Twelve hour days last an eternity if one does not have proper footwear. Boots are often required or requested for safety, but that does not mean fit has to be compromised. I know that several respected brands have models that are custom built for women instead of “smaller men’s” boots. It is essential to break in boots before working in them for a full day, and there is no shame in swapping for a more comfortable insole. During the colder months make sure that boots accommodate thicker socks. Boots that are either too tight or too loose cause blisters. And keep in mind that although athletic socks are okay, merino wool is better. I suggest keeping an extra pair in with the gear.
Sometimes a scene is relatively stationary, but not to the point of requiring a stand. A rubber mat works well as a foot silencer, but also to make concrete floors more forgiving. And if a boom operator is short, like me, then an apple crate can be used as a step stool. Apple crates deserve more than a few sentences but note that film apple crates can hold weight, the local grocery store’s probably won’t.
As I mentioned before: boom operators dance with the cinematographers. Therefore one should traverse like a dancer. Someone who is light on their feet will fall less often. When walking backward the weight should be on the balls of the feet, and the body should lean ever so slightly forward. Falling forwards means a bloody nose, but falling backward means a concussion.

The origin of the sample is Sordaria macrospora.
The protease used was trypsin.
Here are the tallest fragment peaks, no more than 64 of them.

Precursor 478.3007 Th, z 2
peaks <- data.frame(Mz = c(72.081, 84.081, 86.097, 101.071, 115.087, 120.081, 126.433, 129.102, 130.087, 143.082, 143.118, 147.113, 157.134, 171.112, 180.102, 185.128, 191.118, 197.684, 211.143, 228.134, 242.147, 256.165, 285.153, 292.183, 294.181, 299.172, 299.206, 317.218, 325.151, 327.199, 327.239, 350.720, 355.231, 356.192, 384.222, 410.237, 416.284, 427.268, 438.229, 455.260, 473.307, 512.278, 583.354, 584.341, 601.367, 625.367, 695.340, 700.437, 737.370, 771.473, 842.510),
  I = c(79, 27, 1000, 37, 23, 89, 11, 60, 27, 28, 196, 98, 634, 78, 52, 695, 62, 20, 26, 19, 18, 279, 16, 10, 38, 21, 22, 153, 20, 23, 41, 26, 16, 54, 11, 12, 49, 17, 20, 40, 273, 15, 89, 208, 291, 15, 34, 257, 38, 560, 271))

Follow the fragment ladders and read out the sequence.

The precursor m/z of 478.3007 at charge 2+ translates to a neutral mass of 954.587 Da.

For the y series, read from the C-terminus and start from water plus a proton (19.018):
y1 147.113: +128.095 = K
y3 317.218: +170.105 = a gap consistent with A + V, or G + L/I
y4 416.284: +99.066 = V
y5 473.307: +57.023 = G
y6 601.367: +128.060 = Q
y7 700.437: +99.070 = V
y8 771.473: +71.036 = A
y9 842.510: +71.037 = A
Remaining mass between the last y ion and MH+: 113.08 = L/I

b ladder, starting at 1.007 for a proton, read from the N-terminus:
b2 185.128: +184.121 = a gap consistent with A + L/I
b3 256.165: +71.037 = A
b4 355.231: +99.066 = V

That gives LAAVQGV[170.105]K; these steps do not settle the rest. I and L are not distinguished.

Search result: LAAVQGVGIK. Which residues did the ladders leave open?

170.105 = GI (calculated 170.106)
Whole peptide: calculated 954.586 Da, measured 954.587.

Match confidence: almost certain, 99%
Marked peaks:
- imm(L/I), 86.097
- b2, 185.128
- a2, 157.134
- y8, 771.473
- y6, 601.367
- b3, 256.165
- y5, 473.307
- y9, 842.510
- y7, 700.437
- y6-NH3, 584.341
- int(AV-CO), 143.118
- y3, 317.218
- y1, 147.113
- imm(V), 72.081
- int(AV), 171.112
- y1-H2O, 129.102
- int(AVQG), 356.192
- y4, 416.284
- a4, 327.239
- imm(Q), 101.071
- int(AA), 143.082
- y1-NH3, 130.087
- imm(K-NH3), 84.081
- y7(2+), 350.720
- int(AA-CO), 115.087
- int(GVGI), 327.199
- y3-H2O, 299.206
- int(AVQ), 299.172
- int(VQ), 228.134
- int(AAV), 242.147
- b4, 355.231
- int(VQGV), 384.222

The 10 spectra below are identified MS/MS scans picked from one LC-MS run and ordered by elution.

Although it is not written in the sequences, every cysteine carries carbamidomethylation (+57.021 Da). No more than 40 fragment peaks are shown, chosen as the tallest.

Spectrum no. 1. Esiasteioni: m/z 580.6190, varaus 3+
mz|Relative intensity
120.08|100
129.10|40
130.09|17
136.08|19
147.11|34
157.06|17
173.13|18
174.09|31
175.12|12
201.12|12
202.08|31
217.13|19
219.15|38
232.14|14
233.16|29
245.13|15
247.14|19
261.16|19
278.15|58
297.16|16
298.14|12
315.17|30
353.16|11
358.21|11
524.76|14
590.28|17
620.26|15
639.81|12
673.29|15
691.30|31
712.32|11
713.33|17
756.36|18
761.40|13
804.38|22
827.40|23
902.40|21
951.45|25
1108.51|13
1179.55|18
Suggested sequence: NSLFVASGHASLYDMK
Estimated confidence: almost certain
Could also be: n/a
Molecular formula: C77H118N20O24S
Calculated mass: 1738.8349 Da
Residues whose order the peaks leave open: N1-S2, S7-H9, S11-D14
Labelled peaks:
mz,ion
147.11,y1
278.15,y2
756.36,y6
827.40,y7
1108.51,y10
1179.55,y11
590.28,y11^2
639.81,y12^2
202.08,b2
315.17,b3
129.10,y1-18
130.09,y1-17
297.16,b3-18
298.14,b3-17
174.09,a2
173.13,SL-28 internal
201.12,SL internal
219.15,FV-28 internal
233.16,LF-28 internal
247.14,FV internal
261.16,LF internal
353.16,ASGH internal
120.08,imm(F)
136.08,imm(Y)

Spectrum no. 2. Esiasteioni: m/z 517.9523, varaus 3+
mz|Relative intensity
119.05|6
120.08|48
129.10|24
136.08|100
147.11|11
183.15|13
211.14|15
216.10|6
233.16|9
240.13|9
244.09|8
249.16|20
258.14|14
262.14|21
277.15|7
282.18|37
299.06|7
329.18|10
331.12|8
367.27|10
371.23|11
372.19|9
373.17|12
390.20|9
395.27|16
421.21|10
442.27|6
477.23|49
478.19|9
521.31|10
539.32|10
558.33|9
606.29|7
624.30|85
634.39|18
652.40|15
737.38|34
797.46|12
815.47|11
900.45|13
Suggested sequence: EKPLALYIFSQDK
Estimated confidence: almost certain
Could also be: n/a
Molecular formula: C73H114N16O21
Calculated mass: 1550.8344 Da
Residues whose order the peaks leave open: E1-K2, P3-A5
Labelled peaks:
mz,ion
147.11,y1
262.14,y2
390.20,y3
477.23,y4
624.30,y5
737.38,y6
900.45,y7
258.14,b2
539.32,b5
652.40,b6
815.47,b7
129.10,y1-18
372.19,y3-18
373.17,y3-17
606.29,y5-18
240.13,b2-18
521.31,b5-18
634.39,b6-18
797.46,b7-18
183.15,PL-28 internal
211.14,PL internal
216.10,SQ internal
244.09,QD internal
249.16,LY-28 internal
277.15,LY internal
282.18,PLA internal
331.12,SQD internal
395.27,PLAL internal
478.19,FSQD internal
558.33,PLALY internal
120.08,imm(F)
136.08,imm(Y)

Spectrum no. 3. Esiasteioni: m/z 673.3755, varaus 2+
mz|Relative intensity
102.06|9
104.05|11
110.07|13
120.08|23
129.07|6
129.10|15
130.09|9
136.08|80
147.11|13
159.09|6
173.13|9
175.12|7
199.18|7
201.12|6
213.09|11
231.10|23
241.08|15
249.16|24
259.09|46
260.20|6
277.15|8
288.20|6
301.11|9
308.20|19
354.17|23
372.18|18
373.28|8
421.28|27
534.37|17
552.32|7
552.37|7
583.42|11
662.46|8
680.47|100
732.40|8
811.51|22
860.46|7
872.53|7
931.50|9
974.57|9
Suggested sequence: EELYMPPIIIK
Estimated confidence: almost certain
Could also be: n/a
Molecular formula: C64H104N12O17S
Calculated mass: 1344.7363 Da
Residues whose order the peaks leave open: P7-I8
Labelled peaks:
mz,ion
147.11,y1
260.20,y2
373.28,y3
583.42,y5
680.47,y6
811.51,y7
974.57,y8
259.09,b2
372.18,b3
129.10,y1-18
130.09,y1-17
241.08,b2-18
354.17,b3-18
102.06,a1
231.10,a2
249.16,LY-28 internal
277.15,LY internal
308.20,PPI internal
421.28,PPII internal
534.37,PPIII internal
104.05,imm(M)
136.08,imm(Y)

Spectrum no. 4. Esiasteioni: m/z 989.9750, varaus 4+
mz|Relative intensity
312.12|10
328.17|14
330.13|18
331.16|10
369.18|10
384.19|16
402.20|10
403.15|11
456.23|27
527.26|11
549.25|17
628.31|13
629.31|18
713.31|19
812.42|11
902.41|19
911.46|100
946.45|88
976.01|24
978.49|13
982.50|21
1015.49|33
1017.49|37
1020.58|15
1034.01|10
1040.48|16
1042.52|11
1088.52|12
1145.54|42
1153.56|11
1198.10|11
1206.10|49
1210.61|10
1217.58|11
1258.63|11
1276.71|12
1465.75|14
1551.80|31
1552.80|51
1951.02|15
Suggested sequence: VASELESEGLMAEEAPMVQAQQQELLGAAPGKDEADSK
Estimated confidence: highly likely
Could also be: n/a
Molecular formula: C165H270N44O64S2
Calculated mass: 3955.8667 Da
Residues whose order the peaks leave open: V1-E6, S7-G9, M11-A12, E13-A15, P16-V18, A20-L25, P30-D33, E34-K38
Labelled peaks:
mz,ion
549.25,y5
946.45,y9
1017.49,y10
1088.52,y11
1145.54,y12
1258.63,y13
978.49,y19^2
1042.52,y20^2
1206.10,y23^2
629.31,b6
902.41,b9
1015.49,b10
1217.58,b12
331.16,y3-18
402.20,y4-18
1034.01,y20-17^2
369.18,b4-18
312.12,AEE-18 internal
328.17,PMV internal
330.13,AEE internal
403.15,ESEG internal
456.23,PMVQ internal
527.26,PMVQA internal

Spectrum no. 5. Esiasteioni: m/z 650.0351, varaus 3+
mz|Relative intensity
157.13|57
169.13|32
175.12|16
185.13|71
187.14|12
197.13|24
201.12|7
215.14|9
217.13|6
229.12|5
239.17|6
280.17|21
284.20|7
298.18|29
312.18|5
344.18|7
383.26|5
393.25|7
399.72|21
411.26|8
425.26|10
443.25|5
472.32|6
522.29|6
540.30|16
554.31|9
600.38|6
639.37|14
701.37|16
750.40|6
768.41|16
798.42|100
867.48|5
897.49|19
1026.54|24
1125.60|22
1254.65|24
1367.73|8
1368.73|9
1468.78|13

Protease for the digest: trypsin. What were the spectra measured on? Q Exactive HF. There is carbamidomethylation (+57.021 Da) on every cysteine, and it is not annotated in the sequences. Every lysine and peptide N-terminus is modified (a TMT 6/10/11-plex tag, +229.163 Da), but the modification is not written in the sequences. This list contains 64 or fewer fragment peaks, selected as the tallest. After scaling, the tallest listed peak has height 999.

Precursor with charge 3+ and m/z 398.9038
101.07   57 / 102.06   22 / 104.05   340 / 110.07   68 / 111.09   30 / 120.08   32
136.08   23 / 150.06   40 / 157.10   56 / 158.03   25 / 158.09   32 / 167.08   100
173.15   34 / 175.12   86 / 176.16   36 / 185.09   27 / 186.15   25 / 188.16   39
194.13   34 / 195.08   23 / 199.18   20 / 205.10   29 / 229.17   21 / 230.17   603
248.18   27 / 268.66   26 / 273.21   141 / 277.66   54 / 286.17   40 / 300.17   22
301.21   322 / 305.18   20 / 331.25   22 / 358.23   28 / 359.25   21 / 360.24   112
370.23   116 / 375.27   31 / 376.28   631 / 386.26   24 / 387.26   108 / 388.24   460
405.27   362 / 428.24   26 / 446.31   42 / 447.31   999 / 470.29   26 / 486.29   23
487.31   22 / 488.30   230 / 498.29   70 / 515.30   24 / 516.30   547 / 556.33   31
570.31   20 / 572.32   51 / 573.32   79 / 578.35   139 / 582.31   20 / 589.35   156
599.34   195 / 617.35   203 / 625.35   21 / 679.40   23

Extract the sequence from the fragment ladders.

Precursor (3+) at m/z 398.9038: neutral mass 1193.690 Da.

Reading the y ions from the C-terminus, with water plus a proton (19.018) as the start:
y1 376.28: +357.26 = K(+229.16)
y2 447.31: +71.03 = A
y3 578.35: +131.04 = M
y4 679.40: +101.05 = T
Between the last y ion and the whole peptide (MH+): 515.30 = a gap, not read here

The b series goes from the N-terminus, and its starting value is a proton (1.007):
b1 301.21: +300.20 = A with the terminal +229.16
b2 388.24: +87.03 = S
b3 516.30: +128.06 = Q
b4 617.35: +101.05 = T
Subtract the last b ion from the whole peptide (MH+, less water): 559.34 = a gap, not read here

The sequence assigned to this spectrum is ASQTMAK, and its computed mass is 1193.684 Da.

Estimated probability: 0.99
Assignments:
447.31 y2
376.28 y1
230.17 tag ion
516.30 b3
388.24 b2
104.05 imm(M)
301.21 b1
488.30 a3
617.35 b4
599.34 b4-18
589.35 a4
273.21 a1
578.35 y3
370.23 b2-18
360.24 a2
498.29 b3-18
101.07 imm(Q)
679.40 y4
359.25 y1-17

Film crews can be like family, and by using these tips, I hope that future boom operators are seen as assets rather than glorified Production Assistants.
Nicole Kirch is a North Carolina based recording engineer and musician. In her short career, she has worked on location sound, post-production, stage crew, and electronics. Her love of sound stretches to almost every niche. Nicole holds a BA in Sound Design from Michigan Tech (the first female to graduate from the program) and a BS in Electrical Engineering Tech from Austin Peay State University. She believes in female empowerment and independent music.